1887

Abstract

SUMMARY: Recently isolated virulent strains of grow well in a partially defined medium, but are more exacting in their growth requirements and conditions of growth than avirulent strains. The optimal pH for growth is 7·6–7·8. Mechanical agitation by stirring, spinning or aeration with either nitrogen or air, inhibits growth. Gaseous conditions, however, are critical in that there is an optimal relationship of surface area to volume of medium. Mechanical agitation and aeration stimulate the growth of avirulent strains.

Virulent strains require starch for growth, and there is a close relationship between virulence, specific agglutinability and starch requirement. Avirulent strains with low specific agglutinability grow readily in the absence of starch.

When starch in a standard medium is replaced by amylose, there is an increase in the final amount of growth. Amylopectin, glycogen and dextrans are about one-third as effective as starch; other carbohydrates, gums and inorganic adsorbents support little growth. Charcoal can replace starch, but has only 70% of its effect.

The amino-acid requirements of are satisfied by acid-hydrolysate of casein, the optimal concentration being 7%. All strains utilize aspartic and glutamic acids, serine, threonine, glycine, alanine and proline, but the rate of utilization is greater with virulent than with avirulent strains.

For good growth yeast extract is needed but can be replaced by nicotinamide, nicotinic acid or cozymase, provided sulphur-containing amino-acid is also present. Virulent strains of require a sulphur-containing acid for growth, which may be supplied by yeast extract. Cysteine, cystine or glutathione, but not methionine, act as sources of essential sulphur.

Loading

Article metrics loading...

/content/journal/micro/10.1099/00221287-4-3-345
1950-09-01
2021-10-26
Loading full text...

Full text loading...

/deliver/fulltext/micro/4/3/mic-4-3-345.html?itemId=/content/journal/micro/10.1099/00221287-4-3-345&mimeType=html&fmt=ahah

References

  1. Bordet J., Gengou O. 1906; Le microbe de la coqueluche. Ann. Inst. Pasteur 20:731
    [Google Scholar]
  2. Burnet F. M., Timmins C. 1937; Experimental infection. with Huemophilus pertussis in the mouse by intranasal infection. Brit. J. exp. Path 18:83
    [Google Scholar]
  3. Cohen S., Wheeler M. 1945; Pertussis vaccine prepared with Phase I culturesin fluid medium. Report of the DkMon of Laboratories and Research N.Y. State Department of Health p. 39.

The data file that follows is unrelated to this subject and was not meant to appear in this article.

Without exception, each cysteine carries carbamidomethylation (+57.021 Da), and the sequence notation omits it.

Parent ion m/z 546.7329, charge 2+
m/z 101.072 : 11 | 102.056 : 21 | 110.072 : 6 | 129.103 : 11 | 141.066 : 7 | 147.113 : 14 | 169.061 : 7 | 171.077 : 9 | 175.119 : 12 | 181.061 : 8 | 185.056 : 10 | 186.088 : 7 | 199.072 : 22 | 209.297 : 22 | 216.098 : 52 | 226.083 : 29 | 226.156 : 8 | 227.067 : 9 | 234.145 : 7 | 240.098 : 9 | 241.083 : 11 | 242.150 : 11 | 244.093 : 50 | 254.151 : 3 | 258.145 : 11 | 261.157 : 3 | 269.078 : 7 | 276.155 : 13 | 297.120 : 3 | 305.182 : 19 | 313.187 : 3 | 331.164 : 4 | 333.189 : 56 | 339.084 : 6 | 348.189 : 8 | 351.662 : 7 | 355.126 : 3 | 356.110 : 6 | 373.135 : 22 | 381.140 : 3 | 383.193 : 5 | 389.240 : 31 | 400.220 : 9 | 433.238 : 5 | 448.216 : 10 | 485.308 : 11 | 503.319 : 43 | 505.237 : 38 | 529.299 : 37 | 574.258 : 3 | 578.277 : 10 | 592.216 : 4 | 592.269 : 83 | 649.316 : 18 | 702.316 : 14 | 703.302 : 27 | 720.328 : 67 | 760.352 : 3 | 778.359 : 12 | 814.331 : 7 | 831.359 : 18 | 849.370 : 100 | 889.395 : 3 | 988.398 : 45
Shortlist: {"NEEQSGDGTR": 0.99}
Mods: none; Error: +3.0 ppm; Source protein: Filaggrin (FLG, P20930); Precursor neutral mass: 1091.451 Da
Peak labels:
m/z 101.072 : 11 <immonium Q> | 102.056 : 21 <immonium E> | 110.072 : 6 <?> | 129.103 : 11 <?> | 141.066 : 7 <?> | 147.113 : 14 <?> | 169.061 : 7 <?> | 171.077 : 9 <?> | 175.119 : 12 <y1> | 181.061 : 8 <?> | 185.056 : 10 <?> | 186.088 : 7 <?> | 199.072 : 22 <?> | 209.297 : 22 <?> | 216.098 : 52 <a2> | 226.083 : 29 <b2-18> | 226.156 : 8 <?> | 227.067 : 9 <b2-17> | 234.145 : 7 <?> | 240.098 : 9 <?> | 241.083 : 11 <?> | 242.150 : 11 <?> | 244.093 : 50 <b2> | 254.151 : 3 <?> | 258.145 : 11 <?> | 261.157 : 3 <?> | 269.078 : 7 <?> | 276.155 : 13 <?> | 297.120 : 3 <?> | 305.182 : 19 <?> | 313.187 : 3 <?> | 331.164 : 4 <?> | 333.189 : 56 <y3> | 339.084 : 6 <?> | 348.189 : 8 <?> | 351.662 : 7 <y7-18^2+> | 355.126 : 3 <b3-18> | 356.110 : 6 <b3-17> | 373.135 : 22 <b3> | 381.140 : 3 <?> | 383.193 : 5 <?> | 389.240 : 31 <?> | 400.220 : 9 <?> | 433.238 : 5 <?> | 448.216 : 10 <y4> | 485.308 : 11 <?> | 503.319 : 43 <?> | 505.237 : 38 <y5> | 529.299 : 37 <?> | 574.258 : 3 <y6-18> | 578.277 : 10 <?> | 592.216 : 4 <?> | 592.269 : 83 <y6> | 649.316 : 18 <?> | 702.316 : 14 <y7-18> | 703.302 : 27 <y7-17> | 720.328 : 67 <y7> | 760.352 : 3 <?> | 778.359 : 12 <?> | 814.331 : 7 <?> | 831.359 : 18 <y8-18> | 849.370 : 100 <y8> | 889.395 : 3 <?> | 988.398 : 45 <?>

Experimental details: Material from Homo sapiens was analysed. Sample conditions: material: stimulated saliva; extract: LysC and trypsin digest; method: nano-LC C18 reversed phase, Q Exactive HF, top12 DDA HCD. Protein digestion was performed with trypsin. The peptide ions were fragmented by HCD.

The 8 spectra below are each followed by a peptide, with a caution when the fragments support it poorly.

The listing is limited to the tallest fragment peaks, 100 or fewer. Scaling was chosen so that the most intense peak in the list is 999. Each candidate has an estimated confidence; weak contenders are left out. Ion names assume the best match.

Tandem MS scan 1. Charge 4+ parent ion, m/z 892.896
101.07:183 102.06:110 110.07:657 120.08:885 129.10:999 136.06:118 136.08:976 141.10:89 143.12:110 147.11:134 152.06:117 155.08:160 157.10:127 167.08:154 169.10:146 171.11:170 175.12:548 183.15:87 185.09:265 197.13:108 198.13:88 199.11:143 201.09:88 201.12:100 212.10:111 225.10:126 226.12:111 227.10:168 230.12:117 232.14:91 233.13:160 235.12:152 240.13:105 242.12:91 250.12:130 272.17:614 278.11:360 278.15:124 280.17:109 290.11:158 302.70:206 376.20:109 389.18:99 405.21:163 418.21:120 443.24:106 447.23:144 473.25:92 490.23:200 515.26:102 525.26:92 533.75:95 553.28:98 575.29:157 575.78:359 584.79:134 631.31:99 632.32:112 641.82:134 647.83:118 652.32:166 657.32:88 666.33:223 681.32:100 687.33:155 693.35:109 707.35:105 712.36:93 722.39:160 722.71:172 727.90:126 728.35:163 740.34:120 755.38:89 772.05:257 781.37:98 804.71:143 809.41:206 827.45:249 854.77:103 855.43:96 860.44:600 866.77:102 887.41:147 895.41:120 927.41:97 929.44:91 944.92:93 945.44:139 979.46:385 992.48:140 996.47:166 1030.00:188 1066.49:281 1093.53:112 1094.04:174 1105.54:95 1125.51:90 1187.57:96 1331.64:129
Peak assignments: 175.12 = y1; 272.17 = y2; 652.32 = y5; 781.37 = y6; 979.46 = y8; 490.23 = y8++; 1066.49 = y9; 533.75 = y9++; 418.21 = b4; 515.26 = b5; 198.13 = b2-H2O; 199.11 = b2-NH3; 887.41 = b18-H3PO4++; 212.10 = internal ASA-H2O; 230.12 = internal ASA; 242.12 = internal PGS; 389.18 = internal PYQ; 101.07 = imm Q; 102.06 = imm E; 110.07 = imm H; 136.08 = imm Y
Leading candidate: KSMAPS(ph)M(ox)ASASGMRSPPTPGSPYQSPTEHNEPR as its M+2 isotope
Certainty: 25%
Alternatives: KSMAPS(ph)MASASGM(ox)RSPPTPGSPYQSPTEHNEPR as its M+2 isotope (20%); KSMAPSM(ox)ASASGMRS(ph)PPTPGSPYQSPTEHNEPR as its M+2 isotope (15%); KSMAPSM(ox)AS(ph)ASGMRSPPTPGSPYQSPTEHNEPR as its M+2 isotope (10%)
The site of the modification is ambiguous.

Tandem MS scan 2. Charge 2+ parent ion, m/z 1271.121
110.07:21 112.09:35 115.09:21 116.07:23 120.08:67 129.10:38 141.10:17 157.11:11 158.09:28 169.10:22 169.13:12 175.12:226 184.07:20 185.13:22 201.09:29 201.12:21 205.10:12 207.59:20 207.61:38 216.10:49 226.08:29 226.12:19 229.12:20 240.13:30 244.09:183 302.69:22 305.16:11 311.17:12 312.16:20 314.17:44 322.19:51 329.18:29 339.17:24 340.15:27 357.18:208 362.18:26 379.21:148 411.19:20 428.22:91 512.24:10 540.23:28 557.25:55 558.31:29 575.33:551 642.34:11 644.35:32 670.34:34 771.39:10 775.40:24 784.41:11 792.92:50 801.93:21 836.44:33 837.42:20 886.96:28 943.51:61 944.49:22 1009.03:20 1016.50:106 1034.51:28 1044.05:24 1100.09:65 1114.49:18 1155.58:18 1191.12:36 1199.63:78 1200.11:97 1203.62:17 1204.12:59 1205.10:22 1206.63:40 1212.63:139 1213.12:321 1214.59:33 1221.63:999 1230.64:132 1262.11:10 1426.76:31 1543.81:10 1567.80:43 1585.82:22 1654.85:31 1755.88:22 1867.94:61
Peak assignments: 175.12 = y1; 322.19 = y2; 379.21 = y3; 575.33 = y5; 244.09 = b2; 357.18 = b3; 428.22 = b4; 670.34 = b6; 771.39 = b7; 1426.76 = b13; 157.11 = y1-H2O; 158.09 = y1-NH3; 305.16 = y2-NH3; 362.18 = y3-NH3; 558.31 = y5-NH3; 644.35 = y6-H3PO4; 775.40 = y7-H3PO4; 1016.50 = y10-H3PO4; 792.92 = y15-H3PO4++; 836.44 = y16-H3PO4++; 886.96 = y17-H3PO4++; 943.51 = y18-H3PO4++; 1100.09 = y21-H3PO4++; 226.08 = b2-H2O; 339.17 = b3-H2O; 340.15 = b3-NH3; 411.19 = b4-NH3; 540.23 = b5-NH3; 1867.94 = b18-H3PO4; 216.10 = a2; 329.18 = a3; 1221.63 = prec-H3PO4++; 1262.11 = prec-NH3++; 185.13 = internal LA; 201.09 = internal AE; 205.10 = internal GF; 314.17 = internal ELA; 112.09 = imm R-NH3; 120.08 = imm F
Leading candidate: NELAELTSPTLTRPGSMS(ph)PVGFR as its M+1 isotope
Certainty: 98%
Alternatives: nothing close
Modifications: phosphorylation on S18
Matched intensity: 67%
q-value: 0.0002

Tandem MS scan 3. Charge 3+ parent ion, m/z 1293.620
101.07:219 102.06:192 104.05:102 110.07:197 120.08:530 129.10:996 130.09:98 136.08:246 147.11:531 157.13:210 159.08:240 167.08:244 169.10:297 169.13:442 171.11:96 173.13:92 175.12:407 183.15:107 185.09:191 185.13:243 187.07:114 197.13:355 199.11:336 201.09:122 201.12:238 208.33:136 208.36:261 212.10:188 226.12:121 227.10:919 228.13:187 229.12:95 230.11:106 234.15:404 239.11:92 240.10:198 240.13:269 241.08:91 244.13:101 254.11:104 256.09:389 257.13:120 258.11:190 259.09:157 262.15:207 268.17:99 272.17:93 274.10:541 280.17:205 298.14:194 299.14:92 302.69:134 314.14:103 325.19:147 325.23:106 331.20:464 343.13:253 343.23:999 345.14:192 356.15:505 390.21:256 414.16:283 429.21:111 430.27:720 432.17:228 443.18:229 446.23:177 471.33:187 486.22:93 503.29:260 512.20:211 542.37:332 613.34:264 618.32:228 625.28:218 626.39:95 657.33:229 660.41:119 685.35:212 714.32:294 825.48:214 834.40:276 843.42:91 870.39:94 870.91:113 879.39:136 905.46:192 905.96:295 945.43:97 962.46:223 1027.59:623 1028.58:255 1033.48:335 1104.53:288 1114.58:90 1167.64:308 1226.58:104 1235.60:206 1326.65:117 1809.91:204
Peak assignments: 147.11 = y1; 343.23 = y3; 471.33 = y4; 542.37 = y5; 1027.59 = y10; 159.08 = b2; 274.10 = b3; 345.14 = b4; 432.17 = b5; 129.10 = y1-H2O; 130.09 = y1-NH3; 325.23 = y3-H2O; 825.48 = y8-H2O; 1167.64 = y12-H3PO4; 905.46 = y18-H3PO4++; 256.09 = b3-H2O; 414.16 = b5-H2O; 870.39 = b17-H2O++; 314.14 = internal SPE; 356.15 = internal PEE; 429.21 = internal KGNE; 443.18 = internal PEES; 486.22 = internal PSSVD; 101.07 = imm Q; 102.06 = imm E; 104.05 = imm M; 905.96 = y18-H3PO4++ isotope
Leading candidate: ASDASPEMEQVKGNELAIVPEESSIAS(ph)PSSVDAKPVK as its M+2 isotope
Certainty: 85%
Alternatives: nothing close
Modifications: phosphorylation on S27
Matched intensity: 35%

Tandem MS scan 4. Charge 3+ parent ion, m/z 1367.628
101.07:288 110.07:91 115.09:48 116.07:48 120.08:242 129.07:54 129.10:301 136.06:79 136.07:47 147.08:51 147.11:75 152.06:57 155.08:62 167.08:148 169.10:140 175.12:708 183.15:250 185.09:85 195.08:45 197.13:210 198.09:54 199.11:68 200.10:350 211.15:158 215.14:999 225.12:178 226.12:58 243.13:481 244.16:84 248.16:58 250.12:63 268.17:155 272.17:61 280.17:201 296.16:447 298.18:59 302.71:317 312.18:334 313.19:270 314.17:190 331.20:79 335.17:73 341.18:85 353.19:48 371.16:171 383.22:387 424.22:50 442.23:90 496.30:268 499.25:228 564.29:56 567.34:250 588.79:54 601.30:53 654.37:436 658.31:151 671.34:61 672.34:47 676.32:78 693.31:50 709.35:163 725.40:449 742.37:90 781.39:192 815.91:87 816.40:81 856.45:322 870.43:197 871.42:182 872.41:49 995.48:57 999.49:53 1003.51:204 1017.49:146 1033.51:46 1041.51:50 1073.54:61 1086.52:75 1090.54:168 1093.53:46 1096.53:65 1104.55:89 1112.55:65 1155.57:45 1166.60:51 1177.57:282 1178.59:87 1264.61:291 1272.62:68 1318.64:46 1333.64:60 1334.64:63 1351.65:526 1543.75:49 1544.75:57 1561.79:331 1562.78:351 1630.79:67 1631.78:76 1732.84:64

[Google Scholar]
  4. Consden R., Gordon A.H., Martin A.J.P. 1944; Partition chromatography with paper. Biochem. J 38:224
    [Google Scholar]
  5. Dent G.E. 1948; Partition chromatography with paper. Biochem. J 43:169
    [Google Scholar]
  6. Diemain W., Fresenius W. 1947; Chemical composition of yeasts. Dtsch. Lebensm. Rundsch 43:117
    [Google Scholar]
  7. Farrell L., Taylor E.M. 1945; Notes on the production of Phase I pertussis vaccine in fluid medium. Canad. J. publ.Hlth 36:826
    [Google Scholar]
  8. Fisher S. 1948; The behaviour of H. pertussis in casein hydrolysate broth. Aust. J. exp. Biol. med. Sci 24:299
    [Google Scholar]
  9. Haworth W.N., Peat S., Sagroth P.E. 1946; Amylose and amylopectin preparation. Nature Lond: 157:19
    [Google Scholar]
  10. Hehre E.J., Carlson A.S., Neill J.M. 1947; Production of starch-like material from glucose-1-phosphate by diphtheria bacilli. Science 106:523
    [Google Scholar]
  11. Hornibrook J.W. 1939; Cultivation of Phase I H. pertussis in a semi-synthetic liquid medium. Publ. Hlth Rep., Wash 54: (2) 847
    [Google Scholar]
  12. McLeod N. 1944; A simple and rapid method for the preservation of cultures by drying under vacuum. Inst. Med. Lab. Techn p. 92
    [Google Scholar]
  13. Pollock M.R. 1947; Growth of H. pertussis on medium without blood. Brit. J. exp. Path 28:295
    [Google Scholar]
  14. Pollock M.R. 1949; The effects of long-chain fatty acids on the growth of Haemophilus pertussis and other organisms. Symp. Soc. exp. Biol 3:193
    [Google Scholar]
  15. Pope C.G., Stevens M.F. 1937; The determination of amino-nitrogen using a copper method. Biochem. J 33:1070
    [Google Scholar]
  16. Schoch T.J., Williams C.B. 1944; Adsorption of fatty acid by the linear component of com starch. J. Amer. chem. Soc 66:1232
    [Google Scholar]
  17. Sumner J.B., Krishman P.S., Sisher EleanorB. 1947; An improved method for the preparation of co-enzyme I. Arch. Biochem 12:19
    [Google Scholar]
  18. Ungar J., Muggleton P.W. 1948; Aluminium phosphate as precipitant of agglutinable and non-agglutinable strains of. H. pertussis.Nature Lond.: 162:734
    [Google Scholar]
  19. Ungar J., Muggleton P.W. 1949; The relationship of the aluminium phosphate precipitation of organisms of Haemophilus pertussis strains to their other biological properties. J. gen. Microbiol 3:853
    [Google Scholar]
http://instance.metastore.ingenta.com/content/journal/micro/10.1099/00221287-4-3-345
Loading
/content/journal/micro/10.1099/00221287-4-3-345
Loading

Data & Media loading...

Most cited this month Most Cited RSS feed

This is a required field
Please enter a valid email address
Approval was a Success
Invalid data
An Error Occurred
Approval was partially successful, following selected items could not be processed due to error